Wednesday, July 21, 2021

The Haunted Bookshop by Christopher Morley | A Book Review

lo-fi & lovely

TITLE: The Haunted Bookshop
AUTHOR: Christopher Morley
GENRE: Thriller, Mystery, Bibliomystery

PUBLISHER: Grosset & Dunlap
PAGES: 289

Must I say *SPOILERS AHEAD* in regards to a book with its 100th birthday in its rear-view? 


In this sequel to 1917's Parnassus on Wheels, we again meet up with Roger Mifflin, a used bookseller Brooklynite. A man whose character is developed via a series of mainly book-centric at times house kitchen-centric mini-manifesto soliloquies of philosophical lilt. Another way we get to further know the ginger fireplug is an off-shoot of those book-related diatribes in which he rattles off book & author after book & author in a charming way which first might require you to take a few steps back. Rain Man territory.

But know him well, we do, unless we are the character of a young advertising man named Aubrey Gilbert, who leaps straight-away post-haste into putting Roger in league with ze Germans. This rather odd plunge can I suppose be written-off by Aubrey's distractable infatuation with Roger's apprentice, one Titania Chapman. She's the daughter of a ::: very ::: wealthy daddy who makes Parnassus on Wheels Roger's dream-come-true. Only after Roger decks Aubrey, and a German Pharmacist and Assistant Chef have their own dreams of killing President Wilson blow up in their faces.

The ad-man and apprentice live happily-ever-after AND I DON'T UNDERSTAND WHY BOCK HAD TO FUCKING DIE. The plot is a page-turner, simply done. I've cited the issue I had in Aubrey's personal red-herring reach. Also, I wonder if I'd find Roger's elongated thoughts upon thoughts upon thoughts so darned charming if I didn't agree at every step; as I admired his chimney-smoking corn cob pipe puffings. I just like the little weirdo. He's loveably lovely, as is his Mrs.--who tethers him quite well. Of note, the mood set in this (not literally haunted) bookshop is pretty much my own idea of heaven.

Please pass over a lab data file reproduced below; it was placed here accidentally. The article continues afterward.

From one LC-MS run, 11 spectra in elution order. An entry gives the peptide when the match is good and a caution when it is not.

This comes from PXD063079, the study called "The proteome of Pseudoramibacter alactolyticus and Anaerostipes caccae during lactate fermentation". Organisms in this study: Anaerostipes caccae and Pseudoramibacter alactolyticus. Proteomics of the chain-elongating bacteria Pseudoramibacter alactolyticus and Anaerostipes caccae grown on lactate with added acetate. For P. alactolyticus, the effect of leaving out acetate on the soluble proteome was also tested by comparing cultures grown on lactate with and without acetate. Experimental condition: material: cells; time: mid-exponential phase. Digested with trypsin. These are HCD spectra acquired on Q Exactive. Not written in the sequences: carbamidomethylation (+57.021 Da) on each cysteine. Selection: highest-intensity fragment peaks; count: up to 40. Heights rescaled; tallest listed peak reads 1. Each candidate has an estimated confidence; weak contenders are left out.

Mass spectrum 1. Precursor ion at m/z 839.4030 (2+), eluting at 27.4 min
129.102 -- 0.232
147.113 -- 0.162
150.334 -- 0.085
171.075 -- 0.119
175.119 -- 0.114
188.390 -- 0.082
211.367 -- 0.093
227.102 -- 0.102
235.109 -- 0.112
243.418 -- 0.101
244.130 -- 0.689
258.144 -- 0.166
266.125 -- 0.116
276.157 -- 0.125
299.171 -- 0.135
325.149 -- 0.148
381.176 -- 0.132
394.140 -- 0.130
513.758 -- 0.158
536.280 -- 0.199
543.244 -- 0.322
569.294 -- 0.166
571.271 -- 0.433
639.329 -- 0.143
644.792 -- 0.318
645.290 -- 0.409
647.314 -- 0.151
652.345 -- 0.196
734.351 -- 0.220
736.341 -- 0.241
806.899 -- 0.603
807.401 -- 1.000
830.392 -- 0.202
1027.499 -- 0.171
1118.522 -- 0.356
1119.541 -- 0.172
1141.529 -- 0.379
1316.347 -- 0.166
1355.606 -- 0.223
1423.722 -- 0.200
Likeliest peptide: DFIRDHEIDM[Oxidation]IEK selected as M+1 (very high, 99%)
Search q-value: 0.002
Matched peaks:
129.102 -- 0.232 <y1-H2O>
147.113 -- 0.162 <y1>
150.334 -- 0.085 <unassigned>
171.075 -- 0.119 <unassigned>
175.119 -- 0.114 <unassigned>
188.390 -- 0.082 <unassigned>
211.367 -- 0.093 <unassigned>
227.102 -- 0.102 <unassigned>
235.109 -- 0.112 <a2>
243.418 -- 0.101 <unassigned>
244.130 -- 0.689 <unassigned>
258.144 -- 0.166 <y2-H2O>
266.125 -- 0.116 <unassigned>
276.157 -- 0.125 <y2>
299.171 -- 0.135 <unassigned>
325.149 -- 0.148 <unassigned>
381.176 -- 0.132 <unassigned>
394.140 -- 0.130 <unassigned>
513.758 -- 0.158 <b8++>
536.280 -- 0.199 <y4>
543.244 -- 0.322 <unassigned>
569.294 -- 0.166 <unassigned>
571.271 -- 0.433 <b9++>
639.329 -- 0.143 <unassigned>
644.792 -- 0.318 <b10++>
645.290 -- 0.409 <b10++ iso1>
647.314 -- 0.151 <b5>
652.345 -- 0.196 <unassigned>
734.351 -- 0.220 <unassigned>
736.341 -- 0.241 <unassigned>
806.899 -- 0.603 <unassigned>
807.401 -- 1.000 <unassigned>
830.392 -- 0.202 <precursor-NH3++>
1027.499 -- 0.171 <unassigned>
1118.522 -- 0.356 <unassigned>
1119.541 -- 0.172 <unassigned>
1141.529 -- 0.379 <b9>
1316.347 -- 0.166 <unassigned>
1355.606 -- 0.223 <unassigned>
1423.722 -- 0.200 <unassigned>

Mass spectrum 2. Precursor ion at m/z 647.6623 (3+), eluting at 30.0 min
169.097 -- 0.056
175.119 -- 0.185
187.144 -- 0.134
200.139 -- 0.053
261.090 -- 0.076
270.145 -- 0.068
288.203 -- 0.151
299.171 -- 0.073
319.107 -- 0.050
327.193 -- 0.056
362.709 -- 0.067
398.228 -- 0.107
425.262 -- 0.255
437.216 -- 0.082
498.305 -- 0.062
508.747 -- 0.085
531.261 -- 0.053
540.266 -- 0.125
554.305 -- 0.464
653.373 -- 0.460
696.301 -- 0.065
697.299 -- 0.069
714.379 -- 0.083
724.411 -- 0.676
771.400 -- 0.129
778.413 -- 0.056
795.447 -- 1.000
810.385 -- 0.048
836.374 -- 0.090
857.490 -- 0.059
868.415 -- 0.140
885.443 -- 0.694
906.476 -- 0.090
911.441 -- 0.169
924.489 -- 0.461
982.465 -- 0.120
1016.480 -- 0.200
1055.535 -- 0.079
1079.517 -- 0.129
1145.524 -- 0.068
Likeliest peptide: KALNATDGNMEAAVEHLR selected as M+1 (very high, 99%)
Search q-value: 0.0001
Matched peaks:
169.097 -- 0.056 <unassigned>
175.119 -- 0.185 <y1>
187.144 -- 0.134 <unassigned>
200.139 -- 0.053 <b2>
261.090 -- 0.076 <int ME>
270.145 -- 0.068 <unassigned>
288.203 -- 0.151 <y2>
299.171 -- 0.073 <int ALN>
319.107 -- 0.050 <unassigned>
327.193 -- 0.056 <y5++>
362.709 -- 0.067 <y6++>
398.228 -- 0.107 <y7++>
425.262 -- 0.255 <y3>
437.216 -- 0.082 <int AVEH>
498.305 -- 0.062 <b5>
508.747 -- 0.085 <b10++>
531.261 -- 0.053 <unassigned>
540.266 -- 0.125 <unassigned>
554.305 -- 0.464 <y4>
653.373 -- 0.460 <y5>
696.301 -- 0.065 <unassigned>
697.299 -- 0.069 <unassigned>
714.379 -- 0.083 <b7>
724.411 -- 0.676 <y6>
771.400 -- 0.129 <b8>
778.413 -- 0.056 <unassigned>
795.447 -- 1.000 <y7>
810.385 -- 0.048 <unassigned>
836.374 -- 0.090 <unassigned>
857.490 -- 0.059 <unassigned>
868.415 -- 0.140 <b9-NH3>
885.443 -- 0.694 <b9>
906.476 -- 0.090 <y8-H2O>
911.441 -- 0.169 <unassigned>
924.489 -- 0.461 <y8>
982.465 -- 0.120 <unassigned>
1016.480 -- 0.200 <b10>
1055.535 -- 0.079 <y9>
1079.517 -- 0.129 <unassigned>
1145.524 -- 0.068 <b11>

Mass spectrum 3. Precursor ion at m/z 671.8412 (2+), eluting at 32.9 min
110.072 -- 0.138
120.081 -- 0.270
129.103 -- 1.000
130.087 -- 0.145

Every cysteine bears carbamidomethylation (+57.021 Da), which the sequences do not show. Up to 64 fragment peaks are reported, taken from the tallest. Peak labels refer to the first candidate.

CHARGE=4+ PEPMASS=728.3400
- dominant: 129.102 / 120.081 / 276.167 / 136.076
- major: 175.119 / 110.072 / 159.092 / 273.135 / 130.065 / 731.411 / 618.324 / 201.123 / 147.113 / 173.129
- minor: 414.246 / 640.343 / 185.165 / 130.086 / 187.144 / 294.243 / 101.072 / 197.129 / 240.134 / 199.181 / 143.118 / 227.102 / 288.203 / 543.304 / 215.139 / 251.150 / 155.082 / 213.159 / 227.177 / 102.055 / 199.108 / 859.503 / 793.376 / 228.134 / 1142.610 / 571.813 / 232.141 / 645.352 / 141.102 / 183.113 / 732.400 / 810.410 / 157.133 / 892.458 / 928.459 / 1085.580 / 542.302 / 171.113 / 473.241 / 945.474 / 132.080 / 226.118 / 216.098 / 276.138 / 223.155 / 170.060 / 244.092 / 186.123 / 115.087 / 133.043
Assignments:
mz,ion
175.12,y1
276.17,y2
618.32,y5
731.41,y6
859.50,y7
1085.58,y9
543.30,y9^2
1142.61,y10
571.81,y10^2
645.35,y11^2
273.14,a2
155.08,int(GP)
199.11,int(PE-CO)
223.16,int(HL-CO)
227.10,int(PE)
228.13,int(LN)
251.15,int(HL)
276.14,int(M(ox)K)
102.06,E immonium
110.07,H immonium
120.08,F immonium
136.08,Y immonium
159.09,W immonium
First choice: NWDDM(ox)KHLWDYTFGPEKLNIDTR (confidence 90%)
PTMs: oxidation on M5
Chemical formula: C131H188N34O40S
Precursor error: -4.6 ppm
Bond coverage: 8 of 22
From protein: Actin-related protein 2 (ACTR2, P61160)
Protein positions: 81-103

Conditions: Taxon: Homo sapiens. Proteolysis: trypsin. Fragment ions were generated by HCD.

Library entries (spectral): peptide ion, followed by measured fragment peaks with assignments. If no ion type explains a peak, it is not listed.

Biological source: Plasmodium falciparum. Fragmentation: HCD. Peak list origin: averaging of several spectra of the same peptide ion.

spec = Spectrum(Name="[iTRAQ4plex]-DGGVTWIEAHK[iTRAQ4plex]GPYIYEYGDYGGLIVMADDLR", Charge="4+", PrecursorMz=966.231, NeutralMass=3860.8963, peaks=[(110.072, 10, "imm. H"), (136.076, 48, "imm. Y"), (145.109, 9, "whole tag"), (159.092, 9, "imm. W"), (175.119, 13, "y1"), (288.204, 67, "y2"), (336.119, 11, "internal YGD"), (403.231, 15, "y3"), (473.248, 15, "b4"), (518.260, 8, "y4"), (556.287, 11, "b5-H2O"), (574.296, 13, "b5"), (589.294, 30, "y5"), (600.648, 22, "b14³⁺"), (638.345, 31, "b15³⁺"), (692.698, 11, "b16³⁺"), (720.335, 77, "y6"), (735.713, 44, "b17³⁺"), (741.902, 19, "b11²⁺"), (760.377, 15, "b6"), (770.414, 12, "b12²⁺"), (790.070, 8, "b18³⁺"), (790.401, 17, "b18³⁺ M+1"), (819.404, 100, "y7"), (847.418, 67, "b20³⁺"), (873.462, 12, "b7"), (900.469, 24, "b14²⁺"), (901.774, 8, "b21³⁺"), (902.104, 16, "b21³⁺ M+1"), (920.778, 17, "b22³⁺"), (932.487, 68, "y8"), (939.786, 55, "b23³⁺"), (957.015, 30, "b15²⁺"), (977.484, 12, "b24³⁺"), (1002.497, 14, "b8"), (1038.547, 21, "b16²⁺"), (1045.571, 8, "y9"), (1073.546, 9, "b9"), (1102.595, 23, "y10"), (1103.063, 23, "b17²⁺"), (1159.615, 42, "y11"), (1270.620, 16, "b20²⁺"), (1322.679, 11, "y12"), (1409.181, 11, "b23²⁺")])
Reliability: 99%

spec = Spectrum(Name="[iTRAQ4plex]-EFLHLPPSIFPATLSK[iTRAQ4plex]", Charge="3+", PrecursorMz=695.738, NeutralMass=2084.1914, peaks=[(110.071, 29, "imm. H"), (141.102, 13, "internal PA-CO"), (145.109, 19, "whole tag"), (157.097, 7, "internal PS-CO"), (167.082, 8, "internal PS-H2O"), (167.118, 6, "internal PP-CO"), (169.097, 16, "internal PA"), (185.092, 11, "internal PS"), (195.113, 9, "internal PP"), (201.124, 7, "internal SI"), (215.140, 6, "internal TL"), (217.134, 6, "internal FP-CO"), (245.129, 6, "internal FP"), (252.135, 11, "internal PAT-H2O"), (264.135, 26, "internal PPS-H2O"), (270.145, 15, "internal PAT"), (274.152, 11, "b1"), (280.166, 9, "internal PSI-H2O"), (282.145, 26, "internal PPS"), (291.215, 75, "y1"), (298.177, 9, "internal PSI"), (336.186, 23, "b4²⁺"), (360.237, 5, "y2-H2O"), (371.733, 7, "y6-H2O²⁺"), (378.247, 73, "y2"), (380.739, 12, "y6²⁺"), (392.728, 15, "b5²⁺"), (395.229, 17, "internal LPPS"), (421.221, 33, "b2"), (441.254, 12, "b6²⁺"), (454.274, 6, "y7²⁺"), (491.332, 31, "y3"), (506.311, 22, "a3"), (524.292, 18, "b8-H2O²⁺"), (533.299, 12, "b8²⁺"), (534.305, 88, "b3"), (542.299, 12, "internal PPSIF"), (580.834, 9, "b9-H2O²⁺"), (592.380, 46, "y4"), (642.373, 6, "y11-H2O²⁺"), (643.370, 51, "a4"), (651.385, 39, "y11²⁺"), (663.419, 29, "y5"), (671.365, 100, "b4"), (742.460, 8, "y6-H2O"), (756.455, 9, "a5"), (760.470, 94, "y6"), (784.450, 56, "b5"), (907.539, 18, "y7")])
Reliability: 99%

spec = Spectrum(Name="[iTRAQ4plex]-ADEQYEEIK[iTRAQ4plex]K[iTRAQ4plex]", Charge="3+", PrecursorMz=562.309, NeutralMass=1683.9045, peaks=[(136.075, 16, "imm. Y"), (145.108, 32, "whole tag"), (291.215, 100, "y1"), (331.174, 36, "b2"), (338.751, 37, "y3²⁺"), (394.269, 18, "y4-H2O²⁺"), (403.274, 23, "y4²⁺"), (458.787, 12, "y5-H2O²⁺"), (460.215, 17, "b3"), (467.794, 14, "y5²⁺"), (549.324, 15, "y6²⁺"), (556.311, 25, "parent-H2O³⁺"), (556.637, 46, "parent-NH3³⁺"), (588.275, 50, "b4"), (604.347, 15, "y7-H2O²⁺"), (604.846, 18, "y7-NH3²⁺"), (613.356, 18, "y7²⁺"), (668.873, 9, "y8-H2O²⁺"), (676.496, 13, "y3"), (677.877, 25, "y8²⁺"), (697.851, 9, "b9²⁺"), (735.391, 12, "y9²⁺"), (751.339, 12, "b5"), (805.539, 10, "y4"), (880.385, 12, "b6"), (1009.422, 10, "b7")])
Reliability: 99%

Of more cringy note which is no fault of Morley's, he's blissfully unaware that the end of WWI leads to the onset of WWII, as this not so super suspenseful suspense novel lives in that in-between period. I feel as though I may be giving the reader the idea I didn't like this book. This is not true--I quite did--but also see its flaws and my own (again) bias towards Mr. Mifflin. I'd give my favorite clay pipe to sit in on a meeting of his Corn Cob Club. I have this thing Wednesday evenings but all others I'm free. In closing, fuck Jeff Bezos.

3/5 stars.

PS: As many of you know, Cornell & Diehl has long-offered its now classic Haunted Bookshop pipe tobacco blend, which I reviewed at this ((( link ))).


::: very :::